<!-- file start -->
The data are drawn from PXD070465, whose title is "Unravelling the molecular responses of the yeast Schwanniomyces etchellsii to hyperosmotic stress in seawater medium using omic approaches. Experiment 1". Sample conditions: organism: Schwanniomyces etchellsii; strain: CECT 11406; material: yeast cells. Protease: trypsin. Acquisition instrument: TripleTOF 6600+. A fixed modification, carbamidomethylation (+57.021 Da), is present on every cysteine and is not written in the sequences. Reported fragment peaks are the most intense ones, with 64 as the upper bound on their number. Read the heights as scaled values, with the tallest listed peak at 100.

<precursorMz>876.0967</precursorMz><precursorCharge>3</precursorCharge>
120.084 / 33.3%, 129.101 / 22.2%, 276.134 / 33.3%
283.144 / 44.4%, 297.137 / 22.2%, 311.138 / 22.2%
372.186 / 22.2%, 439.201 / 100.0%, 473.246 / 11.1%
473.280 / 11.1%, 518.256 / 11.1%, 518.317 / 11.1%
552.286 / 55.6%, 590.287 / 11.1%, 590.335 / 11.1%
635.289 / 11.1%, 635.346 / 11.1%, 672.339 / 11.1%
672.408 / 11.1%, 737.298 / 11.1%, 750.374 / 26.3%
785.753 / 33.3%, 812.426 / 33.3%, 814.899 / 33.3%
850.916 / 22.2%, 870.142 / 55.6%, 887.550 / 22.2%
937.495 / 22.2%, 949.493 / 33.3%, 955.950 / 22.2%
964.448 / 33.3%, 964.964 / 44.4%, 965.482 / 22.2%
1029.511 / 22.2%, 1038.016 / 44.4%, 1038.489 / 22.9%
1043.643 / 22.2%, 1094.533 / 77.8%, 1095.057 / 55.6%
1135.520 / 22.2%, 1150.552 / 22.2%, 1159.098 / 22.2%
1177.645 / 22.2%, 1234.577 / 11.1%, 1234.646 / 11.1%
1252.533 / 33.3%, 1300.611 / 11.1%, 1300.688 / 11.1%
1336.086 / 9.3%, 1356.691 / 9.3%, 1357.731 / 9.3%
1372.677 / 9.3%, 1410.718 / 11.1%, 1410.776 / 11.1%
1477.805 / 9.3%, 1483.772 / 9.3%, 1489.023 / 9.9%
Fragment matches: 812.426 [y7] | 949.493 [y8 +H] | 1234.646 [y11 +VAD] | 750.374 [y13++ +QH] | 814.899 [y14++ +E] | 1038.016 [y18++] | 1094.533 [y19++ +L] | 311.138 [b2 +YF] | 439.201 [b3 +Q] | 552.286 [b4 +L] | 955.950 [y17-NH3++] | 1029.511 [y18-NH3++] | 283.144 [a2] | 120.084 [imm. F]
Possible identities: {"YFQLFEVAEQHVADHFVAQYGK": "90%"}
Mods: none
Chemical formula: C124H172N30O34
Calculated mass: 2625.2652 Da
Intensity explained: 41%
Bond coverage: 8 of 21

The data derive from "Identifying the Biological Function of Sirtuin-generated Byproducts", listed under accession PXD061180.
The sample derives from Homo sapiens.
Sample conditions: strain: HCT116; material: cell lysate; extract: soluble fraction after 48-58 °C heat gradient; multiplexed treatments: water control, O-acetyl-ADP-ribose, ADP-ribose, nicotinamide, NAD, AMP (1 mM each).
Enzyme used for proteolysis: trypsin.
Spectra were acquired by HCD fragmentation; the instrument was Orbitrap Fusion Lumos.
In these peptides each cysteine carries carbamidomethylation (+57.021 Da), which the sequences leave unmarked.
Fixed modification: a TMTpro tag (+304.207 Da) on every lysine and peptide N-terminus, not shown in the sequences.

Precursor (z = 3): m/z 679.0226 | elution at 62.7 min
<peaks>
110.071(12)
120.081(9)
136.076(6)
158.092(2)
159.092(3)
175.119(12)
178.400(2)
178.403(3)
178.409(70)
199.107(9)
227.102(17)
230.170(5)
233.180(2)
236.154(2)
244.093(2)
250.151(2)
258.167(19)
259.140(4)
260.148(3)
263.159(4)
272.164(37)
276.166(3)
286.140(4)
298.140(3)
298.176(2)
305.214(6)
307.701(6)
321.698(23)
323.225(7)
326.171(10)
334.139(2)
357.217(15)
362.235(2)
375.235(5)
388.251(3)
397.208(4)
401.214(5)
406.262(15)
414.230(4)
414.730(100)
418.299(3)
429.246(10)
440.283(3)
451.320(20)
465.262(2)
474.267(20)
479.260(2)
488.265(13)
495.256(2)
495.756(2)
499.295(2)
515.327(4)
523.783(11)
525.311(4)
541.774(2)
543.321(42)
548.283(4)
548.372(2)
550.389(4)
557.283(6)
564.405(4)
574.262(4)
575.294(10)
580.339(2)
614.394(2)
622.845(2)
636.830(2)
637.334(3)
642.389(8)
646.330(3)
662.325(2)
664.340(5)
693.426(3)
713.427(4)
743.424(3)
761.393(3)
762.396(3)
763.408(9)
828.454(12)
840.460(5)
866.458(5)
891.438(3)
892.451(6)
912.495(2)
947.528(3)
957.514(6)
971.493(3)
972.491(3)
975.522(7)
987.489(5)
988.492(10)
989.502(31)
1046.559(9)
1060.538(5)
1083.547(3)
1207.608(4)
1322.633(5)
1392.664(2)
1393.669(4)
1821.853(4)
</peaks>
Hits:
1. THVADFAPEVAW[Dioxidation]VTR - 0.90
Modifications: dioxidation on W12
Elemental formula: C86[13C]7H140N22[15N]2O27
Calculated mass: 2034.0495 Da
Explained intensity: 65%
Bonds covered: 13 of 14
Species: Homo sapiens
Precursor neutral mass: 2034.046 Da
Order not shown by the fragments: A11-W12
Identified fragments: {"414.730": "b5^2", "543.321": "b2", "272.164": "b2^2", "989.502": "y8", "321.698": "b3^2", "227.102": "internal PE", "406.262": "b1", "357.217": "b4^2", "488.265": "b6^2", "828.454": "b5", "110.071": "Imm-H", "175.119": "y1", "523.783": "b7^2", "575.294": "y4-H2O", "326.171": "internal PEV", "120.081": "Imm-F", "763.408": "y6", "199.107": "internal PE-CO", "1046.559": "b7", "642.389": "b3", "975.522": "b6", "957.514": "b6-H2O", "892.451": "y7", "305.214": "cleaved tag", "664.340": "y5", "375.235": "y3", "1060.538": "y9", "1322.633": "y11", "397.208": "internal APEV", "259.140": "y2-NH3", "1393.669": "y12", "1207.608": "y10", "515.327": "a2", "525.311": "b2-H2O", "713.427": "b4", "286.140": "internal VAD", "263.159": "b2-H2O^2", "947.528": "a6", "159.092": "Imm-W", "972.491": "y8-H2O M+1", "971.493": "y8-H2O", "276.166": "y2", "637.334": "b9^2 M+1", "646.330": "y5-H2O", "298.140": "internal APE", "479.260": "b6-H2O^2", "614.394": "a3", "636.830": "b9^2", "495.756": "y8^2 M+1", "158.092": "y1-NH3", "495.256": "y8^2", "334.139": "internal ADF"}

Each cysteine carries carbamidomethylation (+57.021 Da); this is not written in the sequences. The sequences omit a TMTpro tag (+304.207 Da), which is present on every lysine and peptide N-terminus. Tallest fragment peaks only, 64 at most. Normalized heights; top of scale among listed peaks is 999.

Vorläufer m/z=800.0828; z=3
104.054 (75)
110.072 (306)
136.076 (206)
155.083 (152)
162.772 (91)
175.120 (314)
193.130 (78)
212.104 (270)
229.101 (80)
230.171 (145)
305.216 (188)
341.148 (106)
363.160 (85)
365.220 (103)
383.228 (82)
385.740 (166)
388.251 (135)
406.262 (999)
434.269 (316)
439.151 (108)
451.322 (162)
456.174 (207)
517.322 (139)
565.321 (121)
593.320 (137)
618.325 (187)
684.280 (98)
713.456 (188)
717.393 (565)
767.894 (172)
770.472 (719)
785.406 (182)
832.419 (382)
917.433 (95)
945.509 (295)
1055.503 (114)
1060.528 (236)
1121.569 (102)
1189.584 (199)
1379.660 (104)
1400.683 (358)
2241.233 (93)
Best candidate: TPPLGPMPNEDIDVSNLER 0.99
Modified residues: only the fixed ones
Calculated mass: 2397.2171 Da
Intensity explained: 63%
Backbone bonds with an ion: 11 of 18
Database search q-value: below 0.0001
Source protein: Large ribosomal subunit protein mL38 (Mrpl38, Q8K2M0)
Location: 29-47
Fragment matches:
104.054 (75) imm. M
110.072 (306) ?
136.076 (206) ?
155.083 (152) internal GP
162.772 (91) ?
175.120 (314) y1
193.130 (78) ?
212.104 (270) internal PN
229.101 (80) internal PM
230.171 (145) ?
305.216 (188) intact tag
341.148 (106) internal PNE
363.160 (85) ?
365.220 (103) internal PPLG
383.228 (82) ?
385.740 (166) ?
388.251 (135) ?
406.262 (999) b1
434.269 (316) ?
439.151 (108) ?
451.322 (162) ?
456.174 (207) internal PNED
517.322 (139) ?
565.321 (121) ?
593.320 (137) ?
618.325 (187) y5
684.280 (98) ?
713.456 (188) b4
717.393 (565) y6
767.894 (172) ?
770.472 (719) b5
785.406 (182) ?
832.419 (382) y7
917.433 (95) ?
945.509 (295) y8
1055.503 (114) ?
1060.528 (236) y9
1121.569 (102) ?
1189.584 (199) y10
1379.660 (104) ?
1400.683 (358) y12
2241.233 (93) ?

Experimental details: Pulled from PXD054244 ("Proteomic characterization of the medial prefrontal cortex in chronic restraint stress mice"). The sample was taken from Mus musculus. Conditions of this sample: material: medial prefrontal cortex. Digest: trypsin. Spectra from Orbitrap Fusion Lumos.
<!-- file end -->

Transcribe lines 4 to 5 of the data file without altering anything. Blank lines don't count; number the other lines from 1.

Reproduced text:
283.144 / 44.4%, 297.137 / 22.2%, 311.138 / 22.2%
372.186 / 22.2%, 439.201 / 100.0%, 473.246 / 11.1%